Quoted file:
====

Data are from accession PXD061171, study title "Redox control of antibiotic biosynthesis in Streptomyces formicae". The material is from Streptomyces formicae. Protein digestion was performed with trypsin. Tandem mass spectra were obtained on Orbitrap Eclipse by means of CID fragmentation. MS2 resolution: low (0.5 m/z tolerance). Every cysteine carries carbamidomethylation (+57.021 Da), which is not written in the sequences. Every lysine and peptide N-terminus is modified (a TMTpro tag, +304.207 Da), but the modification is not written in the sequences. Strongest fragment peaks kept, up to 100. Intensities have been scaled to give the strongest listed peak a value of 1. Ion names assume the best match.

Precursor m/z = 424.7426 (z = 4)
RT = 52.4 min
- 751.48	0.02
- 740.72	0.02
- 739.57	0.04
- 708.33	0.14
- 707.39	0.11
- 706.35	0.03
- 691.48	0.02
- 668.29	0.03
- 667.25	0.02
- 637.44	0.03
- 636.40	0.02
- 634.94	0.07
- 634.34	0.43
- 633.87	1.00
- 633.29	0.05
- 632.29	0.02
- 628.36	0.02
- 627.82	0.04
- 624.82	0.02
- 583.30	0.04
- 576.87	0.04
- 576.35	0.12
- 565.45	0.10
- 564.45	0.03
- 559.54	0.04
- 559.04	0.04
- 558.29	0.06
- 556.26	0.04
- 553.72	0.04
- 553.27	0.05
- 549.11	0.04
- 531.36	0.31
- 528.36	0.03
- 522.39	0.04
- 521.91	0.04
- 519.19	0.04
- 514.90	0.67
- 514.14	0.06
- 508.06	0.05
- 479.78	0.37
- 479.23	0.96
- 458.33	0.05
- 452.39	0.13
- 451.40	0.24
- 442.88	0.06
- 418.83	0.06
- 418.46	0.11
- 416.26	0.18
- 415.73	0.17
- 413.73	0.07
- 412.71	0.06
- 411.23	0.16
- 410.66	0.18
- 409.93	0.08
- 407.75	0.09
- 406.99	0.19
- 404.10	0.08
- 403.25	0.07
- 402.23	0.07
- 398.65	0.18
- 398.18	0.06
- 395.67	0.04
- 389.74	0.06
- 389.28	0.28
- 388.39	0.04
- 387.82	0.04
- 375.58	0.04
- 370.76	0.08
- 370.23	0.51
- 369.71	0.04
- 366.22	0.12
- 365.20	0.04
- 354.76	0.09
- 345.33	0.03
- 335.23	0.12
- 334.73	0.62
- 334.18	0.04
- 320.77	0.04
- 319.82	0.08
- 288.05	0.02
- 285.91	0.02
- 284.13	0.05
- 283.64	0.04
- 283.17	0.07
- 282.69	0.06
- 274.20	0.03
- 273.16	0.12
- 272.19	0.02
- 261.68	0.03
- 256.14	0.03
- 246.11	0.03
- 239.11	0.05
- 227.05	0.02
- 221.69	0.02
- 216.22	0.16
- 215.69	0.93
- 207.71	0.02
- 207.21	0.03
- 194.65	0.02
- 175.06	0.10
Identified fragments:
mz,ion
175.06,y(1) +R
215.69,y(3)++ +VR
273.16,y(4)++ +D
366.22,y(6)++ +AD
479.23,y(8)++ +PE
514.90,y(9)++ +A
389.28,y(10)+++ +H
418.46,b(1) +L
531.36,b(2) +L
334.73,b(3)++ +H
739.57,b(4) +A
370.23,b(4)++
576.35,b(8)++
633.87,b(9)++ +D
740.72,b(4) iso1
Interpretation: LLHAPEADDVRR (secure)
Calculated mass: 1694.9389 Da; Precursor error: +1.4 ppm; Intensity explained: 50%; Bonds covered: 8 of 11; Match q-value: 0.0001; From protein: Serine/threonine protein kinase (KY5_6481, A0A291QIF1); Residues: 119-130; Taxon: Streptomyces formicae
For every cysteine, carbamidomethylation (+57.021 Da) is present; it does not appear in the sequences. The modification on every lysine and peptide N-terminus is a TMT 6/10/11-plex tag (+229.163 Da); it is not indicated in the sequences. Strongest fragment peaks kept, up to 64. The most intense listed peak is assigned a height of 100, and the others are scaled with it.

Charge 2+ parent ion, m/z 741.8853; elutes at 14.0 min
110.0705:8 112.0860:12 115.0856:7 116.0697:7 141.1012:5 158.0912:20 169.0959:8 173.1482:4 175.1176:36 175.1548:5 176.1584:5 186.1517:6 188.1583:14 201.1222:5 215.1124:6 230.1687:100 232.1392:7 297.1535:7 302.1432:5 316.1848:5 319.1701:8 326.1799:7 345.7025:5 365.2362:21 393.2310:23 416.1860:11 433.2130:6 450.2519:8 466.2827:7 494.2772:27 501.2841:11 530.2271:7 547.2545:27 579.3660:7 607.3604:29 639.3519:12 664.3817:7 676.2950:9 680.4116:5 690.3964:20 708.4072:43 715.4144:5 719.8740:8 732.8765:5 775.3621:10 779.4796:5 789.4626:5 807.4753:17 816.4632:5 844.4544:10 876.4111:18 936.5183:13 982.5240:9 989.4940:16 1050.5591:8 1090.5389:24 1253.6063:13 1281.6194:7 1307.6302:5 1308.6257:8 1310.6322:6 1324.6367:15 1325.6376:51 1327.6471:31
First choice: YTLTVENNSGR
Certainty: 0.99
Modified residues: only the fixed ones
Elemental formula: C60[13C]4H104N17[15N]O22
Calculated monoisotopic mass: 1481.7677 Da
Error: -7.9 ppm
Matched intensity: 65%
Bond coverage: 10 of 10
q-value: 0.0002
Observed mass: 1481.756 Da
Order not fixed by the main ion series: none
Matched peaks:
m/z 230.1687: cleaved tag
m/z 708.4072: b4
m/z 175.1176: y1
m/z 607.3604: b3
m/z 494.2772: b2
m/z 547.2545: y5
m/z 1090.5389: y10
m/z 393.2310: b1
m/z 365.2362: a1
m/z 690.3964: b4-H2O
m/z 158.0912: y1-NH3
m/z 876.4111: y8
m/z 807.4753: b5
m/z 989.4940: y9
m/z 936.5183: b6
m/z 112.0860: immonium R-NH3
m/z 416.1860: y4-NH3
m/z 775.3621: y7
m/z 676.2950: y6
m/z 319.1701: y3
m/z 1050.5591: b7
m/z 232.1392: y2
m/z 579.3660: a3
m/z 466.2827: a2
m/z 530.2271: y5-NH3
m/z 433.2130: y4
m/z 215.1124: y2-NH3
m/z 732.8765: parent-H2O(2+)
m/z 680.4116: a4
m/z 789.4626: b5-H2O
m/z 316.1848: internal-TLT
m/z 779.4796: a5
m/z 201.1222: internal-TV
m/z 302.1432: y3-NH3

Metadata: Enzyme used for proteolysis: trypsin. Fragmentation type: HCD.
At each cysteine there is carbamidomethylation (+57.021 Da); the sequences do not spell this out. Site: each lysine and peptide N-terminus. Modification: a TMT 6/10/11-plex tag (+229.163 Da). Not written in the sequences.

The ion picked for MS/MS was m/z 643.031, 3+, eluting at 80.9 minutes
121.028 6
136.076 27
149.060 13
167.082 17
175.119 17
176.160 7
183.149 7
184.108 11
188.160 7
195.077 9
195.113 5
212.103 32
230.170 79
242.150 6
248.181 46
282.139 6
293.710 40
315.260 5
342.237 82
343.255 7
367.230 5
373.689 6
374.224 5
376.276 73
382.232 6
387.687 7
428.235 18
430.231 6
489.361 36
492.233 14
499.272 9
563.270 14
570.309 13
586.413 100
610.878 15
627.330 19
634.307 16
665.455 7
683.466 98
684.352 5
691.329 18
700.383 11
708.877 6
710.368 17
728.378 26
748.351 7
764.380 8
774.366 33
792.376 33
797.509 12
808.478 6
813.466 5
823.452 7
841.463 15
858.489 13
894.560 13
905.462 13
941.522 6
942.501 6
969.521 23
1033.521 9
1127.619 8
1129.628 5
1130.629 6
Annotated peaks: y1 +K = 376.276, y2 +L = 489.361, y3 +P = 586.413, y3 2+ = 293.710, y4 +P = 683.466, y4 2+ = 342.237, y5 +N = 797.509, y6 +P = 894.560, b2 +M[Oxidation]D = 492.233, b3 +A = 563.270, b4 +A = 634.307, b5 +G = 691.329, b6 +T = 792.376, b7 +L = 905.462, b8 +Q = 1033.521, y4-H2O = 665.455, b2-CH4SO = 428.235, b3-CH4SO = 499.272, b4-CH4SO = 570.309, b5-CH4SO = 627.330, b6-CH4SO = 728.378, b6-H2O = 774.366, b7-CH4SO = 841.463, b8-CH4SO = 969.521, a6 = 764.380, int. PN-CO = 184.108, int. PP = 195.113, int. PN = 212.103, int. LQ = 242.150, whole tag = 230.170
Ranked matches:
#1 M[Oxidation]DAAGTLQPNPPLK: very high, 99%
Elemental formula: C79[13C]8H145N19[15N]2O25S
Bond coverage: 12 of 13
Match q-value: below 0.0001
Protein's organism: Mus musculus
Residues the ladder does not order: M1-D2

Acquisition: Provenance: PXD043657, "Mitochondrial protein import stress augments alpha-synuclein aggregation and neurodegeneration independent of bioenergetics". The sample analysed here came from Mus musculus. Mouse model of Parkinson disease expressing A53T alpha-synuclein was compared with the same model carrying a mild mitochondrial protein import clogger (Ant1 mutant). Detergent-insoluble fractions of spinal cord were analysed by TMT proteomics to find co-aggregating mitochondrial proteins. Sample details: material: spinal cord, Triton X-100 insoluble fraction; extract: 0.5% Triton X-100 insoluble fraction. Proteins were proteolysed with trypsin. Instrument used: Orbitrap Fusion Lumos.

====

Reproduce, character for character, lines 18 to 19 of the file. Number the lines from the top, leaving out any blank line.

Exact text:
- 633.29	0.05
- 632.29	0.02